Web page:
1H NMR (AVIII HD 500, Bruker BioSpin, Rheinstetten Germany, 500 MHz, CD3OD), referenced to the center of the residual CHD2OD pentet at δH 3.31. δH (p.p.m.) 5.60 (d, J = 7.9 Hz, 1H, H-10), 4.80 (t, J = 2.2 Hz, 1H, H-4-CHa), 4.64 (t, J = 2.2 Hz, 1H, H-4-CHb), 4.26 (s, 1H, H-7), 3.882 (m, 2H, H-2), 3.880 (m, 2H, H-11), 3.76 (qd, J = 4.0, 6.3 Hz, 1H, H-17), 3.61 (dd, J = 4.4, 10.3 Hz, 1H, H-13), 3.49 (dd, J = 4.1, 11.2 Hz, 1H, H-18a), 3.40 (m, 2H, 15, H-18b), 3.25 (s, 3H, H-6-OCH3), 2.50 (dt, J = 2.2, 14.3 Hz, 1H, H-5 ax), 2.31 (d, J = 14.3 Hz, 1H, H-5 eq), 2.20 (qd, J = 2.5, 7.0 Hz, 1H, H-3), 2.04 (ddd, J = 3.3, 4.4, 13.5 Hz, 1H, H-12eq), 1.76 (ddd, J = 5.9, 10.3, 13.5 Hz, 1H, H-12ax), 1.67 (t, J = 6.2 Hz, 2H, H-16), 1.17 (d, J = 6.6 Hz, 3H, H-2–CH3), 0.99 (d, J = 7.0 Hz, 3H, H-3–CH3), 0.95 (s, 3H, H-14–CH3 eq), 0.88 (s, 3H, H-14–CH3 ax). HRESIMS m/z 484.2521 (calculated for C22H39NO9Na, 484.2517); tR = 8.61 min.

6. Refinement

Crystal data, data collection and structure refinement details are summarized in Table 2[link]. The hydrogen atoms were fixed geometrically (O—H = 0.84 Å, N—H = 0.86 Å, C—H = 0.98–0.10 Å) and allowed to ride on their parent atoms with Uiso(H) = 1.5Ueq(C-methyl, O-hydrox­yl) and 1.2Ueq(N, C) for other H atoms.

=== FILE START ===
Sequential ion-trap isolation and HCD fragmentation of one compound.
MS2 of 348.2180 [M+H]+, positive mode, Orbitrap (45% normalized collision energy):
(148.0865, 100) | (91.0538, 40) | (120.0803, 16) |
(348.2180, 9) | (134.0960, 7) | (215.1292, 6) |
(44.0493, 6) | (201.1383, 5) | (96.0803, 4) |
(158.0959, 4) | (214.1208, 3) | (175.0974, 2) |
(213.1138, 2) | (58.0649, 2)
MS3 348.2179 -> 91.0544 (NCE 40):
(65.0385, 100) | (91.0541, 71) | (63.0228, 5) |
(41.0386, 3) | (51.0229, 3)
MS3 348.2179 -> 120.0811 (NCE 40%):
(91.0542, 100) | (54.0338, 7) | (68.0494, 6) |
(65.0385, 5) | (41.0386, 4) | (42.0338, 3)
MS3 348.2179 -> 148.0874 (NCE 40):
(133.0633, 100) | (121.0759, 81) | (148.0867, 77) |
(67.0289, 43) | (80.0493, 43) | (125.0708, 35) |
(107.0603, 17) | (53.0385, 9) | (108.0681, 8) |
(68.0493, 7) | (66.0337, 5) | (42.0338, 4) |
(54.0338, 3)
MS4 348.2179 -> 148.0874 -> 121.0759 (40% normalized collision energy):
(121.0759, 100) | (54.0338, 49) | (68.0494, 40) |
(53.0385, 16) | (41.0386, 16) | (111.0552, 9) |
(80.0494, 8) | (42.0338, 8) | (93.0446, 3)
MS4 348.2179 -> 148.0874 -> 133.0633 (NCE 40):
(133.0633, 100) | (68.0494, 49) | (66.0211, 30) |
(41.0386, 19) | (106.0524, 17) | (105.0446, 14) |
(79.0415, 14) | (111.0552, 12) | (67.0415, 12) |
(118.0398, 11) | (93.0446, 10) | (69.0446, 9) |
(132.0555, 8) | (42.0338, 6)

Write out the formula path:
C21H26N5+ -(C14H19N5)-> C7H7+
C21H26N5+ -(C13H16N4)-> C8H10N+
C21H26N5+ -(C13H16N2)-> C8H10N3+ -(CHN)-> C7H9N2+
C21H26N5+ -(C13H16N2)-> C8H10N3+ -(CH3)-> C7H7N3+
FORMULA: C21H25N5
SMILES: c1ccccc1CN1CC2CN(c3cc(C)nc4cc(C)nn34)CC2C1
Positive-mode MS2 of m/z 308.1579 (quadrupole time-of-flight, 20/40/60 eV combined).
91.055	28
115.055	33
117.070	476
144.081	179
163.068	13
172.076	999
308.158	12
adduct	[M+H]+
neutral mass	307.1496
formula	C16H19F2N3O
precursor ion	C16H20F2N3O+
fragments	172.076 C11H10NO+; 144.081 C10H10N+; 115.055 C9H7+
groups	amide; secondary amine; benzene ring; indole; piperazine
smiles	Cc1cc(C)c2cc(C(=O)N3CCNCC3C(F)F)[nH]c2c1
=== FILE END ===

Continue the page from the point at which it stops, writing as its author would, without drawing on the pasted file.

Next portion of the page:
Table 2
Experimental details

Crystal data
Chemical formula C22H39NO9·CH4O
Mr 493.58
Crystal system, space group Monoclinic, P21
Temperature (K) 100
a, b, c (Å) 7.40 (5), 12.87 (5), 13.92 (5)
β (°) 101.9 (5)
V3) 1297 (11)
Z 2
Radiation type Synchrotron, λ = 0.9768 Å
μ (mm−1) 0.10
Crystal size (mm) 0.20 × 0.02 × 0.01
 
Data collection
Diffractometer Single-axis goniometer with Dectris Pilatus 6M detector
Absorption correction Empirical (using intensity measurements) XDS (Kabsch, 2010[Kabsch, W. (2010). Acta Cryst. D66, 125-132.]), determined correction factors as a function of position on detector surface and frame number
No. of measured, independent and observed [I > 2σ(I)] reflections 7818, 2610, 2594
Rint 0.054
θmax (°) 31.0
(sin θ/λ)max−1) 0.527
 
Refinement
R[F2 > 2σ(F2)], wR(F2), S 0.044, 0.110, 1.06
No. of reflections 2610
No. of parameters 309
No. of restraints 4
H-atom treatment H-atom parameters constrained
Δρmax, Δρmin (e Å−3) 0.32, −0.20